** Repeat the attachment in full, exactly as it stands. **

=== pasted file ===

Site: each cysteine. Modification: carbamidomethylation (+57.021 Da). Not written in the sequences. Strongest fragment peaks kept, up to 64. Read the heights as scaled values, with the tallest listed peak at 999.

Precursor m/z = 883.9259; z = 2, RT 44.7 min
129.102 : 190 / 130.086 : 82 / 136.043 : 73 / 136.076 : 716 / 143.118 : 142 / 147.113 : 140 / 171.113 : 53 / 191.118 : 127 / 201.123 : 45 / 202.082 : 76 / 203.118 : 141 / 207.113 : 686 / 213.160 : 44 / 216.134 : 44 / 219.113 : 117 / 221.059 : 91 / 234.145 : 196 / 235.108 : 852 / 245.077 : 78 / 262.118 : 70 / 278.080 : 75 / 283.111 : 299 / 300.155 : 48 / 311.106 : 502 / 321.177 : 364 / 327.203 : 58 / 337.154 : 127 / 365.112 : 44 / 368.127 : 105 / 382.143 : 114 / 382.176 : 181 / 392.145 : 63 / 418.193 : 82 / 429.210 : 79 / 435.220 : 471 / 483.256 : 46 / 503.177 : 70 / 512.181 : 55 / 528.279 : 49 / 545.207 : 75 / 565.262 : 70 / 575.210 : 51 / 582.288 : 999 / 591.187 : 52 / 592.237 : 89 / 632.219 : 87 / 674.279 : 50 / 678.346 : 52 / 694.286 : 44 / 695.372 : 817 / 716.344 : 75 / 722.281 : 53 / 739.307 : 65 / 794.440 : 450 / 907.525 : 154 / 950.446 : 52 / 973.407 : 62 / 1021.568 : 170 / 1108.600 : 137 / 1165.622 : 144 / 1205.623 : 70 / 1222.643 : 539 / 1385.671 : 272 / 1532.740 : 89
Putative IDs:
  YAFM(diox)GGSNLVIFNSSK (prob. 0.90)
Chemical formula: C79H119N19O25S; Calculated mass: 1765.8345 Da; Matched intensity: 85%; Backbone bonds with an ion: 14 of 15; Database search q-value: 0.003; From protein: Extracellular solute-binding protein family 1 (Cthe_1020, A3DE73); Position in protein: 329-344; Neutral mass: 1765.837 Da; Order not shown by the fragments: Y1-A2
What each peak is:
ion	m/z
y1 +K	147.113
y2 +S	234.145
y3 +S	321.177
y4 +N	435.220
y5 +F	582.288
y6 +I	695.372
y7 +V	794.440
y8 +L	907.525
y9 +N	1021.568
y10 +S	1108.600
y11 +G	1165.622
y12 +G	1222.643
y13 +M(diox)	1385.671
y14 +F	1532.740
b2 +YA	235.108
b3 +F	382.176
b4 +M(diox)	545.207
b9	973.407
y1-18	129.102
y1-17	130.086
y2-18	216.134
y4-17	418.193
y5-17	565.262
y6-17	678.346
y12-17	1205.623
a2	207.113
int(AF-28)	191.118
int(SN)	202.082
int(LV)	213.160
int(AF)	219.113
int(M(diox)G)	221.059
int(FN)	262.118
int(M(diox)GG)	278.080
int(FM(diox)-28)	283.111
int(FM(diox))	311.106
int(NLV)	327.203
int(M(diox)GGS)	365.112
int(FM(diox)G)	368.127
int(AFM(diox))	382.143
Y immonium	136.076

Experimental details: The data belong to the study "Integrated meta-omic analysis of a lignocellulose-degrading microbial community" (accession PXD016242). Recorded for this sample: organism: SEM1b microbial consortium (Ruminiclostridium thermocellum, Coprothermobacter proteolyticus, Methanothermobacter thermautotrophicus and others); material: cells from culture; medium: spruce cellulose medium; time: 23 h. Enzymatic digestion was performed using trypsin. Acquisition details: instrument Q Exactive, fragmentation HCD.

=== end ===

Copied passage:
Site: each cysteine. Modification: carbamidomethylation (+57.021 Da). Not written in the sequences. Strongest fragment peaks kept, up to 64. Read the heights as scaled values, with the tallest listed peak at 999.

Precursor m/z = 883.9259; z = 2, RT 44.7 min
129.102 : 190 / 130.086 : 82 / 136.043 : 73 / 136.076 : 716 / 143.118 : 142 / 147.113 : 140 / 171.113 : 53 / 191.118 : 127 / 201.123 : 45 / 202.082 : 76 / 203.118 : 141 / 207.113 : 686 / 213.160 : 44 / 216.134 : 44 / 219.113 : 117 / 221.059 : 91 / 234.145 : 196 / 235.108 : 852 / 245.077 : 78 / 262.118 : 70 / 278.080 : 75 / 283.111 : 299 / 300.155 : 48 / 311.106 : 502 / 321.177 : 364 / 327.203 : 58 / 337.154 : 127 / 365.112 : 44 / 368.127 : 105 / 382.143 : 114 / 382.176 : 181 / 392.145 : 63 / 418.193 : 82 / 429.210 : 79 / 435.220 : 471 / 483.256 : 46 / 503.177 : 70 / 512.181 : 55 / 528.279 : 49 / 545.207 : 75 / 565.262 : 70 / 575.210 : 51 / 582.288 : 999 / 591.187 : 52 / 592.237 : 89 / 632.219 : 87 / 674.279 : 50 / 678.346 : 52 / 694.286 : 44 / 695.372 : 817 / 716.344 : 75 / 722.281 : 53 / 739.307 : 65 / 794.440 : 450 / 907.525 : 154 / 950.446 : 52 / 973.407 : 62 / 1021.568 : 170 / 1108.600 : 137 / 1165.622 : 144 / 1205.623 : 70 / 1222.643 : 539 / 1385.671 : 272 / 1532.740 : 89
Putative IDs:
  YAFM(diox)GGSNLVIFNSSK (prob. 0.90)
Chemical formula: C79H119N19O25S; Calculated mass: 1765.8345 Da; Matched intensity: 85%; Backbone bonds with an ion: 14 of 15; Database search q-value: 0.003; From protein: Extracellular solute-binding protein family 1 (Cthe_1020, A3DE73); Position in protein: 329-344; Neutral mass: 1765.837 Da; Order not shown by the fragments: Y1-A2
What each peak is:
ion	m/z
y1 +K	147.113
y2 +S	234.145
y3 +S	321.177
y4 +N	435.220
y5 +F	582.288
y6 +I	695.372
y7 +V	794.440
y8 +L	907.525
y9 +N	1021.568
y10 +S	1108.600
y11 +G	1165.622
y12 +G	1222.643
y13 +M(diox)	1385.671
y14 +F	1532.740
b2 +YA	235.108
b3 +F	382.176
b4 +M(diox)	545.207
b9	973.407
y1-18	129.102
y1-17	130.086
y2-18	216.134
y4-17	418.193
y5-17	565.262
y6-17	678.346
y12-17	1205.623
a2	207.113
int(AF-28)	191.118
int(SN)	202.082
int(LV)	213.160
int(AF)	219.113
int(M(diox)G)	221.059
int(FN)	262.118
int(M(diox)GG)	278.080
int(FM(diox)-28)	283.111
int(FM(diox))	311.106
int(NLV)	327.203
int(M(diox)GGS)	365.112
int(FM(diox)G)	368.127
int(AFM(diox))	382.143
Y immonium	136.076

Experimental details: The data belong to the study "Integrated meta-omic analysis of a lignocellulose-degrading microbial community" (accession PXD016242). Recorded for this sample: organism: SEM1b microbial consortium (Ruminiclostridium thermocellum, Coprothermobacter proteolyticus, Methanothermobacter thermautotrophicus and others); material: cells from culture; medium: spruce cellulose medium; time: 23 h. Enzymatic digestion was performed using trypsin. Acquisition details: instrument Q Exactive, fragmentation HCD.